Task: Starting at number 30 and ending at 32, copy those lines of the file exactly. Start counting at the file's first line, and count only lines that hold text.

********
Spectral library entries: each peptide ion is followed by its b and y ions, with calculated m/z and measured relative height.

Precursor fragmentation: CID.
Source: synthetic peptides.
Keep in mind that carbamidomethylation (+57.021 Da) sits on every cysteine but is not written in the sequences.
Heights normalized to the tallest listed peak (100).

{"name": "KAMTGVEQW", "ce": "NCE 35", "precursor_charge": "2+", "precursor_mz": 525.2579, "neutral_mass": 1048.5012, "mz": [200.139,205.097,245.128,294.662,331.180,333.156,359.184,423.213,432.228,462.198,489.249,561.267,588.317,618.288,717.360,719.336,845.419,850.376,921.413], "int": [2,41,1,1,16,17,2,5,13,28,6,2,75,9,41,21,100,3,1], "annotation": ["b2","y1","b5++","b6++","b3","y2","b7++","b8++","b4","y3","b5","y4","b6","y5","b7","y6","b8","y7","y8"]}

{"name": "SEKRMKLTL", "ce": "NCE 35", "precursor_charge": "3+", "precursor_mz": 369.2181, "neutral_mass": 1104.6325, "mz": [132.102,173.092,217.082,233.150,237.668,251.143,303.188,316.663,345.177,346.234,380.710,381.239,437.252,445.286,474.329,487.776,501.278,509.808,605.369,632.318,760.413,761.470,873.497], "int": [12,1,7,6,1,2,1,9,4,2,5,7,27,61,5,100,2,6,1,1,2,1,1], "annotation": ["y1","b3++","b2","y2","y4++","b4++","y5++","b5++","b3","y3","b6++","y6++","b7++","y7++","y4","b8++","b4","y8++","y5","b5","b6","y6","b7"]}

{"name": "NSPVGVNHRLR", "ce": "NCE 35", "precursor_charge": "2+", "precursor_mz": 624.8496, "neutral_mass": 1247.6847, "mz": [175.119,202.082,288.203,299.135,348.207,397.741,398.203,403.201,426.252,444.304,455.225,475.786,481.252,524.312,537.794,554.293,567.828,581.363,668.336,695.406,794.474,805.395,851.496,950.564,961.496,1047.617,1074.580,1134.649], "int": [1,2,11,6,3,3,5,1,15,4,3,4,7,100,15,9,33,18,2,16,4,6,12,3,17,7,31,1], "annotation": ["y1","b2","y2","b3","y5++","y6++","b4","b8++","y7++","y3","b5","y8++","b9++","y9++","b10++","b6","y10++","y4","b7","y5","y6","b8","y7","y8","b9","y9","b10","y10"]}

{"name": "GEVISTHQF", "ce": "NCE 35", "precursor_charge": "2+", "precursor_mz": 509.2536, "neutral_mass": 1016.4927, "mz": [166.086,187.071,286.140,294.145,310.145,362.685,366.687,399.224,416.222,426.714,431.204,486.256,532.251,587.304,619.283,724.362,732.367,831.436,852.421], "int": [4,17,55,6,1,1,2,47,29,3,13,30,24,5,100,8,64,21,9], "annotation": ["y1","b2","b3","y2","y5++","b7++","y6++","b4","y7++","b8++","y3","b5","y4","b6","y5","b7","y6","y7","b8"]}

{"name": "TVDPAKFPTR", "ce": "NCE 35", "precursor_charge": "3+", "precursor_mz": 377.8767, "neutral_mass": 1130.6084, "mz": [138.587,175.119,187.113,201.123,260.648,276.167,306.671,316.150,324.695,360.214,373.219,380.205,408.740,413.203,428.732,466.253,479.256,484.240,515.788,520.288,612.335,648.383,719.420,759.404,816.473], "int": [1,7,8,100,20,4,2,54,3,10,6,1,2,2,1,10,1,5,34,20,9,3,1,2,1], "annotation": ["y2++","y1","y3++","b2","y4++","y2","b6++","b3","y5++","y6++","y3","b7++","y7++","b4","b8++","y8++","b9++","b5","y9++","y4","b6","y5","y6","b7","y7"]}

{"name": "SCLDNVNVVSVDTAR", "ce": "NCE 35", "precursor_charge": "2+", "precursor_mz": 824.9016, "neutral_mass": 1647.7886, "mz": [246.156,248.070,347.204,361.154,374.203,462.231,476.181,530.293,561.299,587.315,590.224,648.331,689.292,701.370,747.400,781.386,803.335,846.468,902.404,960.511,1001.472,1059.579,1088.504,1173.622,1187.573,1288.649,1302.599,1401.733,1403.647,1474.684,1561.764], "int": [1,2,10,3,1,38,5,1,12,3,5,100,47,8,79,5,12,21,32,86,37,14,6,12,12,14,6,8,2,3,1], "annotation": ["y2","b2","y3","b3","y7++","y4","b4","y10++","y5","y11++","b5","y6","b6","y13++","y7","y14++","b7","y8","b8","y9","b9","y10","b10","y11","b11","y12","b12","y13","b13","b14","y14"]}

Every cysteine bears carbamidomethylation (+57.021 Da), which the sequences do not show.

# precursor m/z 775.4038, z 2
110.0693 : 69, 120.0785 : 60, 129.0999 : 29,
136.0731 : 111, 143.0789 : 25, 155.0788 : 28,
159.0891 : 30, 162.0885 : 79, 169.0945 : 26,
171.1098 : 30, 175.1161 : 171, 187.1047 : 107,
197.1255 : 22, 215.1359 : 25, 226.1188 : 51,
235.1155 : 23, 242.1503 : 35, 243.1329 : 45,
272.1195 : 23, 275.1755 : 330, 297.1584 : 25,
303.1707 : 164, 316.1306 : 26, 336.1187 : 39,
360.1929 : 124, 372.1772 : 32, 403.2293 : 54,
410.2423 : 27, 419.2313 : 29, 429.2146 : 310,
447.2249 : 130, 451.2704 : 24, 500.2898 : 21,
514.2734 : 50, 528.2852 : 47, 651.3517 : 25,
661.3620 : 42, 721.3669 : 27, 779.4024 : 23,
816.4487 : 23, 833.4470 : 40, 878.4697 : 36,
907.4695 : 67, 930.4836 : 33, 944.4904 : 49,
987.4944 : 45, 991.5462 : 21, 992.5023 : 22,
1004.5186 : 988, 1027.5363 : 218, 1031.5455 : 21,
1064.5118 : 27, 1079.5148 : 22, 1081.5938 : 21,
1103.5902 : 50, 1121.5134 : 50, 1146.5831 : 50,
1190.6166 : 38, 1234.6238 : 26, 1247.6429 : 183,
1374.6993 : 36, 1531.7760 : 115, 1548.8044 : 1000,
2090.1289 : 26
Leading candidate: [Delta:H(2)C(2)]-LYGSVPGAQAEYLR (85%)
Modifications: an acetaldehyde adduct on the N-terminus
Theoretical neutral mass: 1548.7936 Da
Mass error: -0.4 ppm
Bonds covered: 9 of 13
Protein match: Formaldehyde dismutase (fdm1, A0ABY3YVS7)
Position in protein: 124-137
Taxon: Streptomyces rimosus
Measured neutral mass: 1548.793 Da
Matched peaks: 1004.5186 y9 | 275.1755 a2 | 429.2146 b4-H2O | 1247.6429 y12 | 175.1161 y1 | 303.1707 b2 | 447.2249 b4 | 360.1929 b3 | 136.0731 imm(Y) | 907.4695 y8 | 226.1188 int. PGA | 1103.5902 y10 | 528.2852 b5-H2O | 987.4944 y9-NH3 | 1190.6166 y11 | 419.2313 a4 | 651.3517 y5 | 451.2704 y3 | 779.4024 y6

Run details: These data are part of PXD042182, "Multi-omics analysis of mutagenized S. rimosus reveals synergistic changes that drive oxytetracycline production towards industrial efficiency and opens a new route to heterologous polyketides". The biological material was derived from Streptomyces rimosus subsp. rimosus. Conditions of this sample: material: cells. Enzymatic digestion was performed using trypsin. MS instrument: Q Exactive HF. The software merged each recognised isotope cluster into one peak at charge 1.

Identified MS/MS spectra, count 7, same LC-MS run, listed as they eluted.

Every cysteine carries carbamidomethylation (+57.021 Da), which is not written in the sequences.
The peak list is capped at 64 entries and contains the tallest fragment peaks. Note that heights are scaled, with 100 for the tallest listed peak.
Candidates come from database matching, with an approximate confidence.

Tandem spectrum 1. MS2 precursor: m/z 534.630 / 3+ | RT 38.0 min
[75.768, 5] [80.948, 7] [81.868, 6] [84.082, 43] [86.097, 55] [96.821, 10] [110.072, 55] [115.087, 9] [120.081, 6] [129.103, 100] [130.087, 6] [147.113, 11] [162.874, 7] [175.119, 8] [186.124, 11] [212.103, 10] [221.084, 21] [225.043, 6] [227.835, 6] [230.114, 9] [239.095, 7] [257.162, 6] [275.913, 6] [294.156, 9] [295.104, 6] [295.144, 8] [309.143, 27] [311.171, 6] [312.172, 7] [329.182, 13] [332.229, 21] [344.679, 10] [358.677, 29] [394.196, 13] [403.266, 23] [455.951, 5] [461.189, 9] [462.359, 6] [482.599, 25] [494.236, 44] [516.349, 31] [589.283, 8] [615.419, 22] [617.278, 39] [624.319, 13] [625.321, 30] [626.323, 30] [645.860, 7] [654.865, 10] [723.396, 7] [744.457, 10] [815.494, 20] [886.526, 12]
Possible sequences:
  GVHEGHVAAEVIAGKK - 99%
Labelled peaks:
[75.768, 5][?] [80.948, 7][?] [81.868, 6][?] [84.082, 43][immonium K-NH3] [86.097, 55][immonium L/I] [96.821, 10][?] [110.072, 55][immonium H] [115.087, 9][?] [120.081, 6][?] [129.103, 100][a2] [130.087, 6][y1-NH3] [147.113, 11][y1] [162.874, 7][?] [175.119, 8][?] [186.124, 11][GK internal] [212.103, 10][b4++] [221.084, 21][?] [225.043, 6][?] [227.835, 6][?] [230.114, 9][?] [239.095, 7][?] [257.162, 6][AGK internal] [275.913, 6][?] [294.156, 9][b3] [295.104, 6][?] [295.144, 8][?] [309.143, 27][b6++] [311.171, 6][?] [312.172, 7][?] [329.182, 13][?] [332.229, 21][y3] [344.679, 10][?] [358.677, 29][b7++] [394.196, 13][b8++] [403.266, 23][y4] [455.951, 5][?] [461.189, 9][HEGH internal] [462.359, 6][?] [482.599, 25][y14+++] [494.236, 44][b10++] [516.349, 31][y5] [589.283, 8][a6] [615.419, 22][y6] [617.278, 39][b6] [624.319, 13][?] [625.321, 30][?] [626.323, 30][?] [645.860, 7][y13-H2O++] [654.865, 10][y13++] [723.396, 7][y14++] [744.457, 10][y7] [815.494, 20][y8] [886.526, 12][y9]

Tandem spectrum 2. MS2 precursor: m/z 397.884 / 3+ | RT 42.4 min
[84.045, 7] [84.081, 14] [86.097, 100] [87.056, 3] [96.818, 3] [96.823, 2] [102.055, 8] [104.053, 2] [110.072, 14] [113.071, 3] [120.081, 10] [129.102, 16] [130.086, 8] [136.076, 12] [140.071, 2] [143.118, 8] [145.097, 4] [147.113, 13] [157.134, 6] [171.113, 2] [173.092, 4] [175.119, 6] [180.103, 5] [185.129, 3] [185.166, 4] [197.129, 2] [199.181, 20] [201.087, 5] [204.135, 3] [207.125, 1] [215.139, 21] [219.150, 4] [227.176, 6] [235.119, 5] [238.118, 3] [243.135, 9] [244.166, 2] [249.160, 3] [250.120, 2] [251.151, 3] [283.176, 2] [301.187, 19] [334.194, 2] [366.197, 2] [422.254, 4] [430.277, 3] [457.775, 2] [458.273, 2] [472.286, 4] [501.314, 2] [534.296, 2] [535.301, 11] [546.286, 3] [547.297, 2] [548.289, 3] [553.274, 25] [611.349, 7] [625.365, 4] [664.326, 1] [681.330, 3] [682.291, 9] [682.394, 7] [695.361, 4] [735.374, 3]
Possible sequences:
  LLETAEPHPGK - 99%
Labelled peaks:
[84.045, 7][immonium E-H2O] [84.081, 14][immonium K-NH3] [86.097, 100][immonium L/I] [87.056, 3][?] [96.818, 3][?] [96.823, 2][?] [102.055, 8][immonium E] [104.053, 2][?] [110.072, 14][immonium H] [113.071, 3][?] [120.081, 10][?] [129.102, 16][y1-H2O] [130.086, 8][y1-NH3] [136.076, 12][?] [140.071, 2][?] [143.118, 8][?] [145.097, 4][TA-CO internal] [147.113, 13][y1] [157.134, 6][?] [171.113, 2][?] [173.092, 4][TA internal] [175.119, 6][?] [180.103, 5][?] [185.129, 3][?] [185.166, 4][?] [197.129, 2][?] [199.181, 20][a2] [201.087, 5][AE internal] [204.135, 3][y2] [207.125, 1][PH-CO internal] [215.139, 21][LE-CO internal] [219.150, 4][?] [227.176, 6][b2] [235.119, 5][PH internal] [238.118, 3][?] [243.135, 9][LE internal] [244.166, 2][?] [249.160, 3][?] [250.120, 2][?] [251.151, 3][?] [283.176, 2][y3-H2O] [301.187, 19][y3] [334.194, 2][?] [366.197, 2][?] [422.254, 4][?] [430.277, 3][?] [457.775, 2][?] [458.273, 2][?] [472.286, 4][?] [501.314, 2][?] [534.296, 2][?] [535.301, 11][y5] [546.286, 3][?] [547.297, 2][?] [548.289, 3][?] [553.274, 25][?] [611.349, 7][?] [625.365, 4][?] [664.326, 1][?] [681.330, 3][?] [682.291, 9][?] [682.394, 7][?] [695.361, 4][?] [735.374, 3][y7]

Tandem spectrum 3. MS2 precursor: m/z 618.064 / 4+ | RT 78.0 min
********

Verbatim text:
1004.5186 : 988, 1027.5363 : 218, 1031.5455 : 21,
1064.5118 : 27, 1079.5148 : 22, 1081.5938 : 21,
1103.5902 : 50, 1121.5134 : 50, 1146.5831 : 50,